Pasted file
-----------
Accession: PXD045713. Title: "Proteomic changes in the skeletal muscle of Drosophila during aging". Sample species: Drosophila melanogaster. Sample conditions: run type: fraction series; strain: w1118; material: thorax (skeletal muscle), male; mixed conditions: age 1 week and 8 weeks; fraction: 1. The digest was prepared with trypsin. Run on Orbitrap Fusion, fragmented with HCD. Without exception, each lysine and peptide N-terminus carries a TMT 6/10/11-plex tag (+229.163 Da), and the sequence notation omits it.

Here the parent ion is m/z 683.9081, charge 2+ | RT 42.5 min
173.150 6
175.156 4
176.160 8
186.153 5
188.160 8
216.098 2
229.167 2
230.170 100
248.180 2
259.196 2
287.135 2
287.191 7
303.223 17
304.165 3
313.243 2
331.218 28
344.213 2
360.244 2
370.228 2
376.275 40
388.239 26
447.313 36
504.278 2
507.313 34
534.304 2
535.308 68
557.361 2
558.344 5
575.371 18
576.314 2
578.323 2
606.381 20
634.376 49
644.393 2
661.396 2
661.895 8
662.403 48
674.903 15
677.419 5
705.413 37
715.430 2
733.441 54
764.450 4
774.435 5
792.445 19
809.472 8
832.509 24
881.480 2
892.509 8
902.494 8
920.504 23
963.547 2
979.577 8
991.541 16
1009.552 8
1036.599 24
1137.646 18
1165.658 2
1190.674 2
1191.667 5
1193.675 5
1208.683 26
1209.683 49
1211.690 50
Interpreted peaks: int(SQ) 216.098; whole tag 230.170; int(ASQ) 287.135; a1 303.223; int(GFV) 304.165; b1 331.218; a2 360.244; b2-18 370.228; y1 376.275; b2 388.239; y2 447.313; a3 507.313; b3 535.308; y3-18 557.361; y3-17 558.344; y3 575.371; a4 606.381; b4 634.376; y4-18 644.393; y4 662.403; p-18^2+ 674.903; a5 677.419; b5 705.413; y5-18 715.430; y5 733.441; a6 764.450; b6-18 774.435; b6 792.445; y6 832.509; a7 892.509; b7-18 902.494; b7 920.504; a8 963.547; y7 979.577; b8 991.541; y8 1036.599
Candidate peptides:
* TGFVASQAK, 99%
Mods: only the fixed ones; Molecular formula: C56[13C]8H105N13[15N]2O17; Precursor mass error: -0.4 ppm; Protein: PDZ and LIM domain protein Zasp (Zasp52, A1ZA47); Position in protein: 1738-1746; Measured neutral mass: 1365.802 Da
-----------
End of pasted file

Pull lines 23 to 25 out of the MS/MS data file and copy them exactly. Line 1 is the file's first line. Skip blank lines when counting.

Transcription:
388.239 26
447.313 36
504.278 2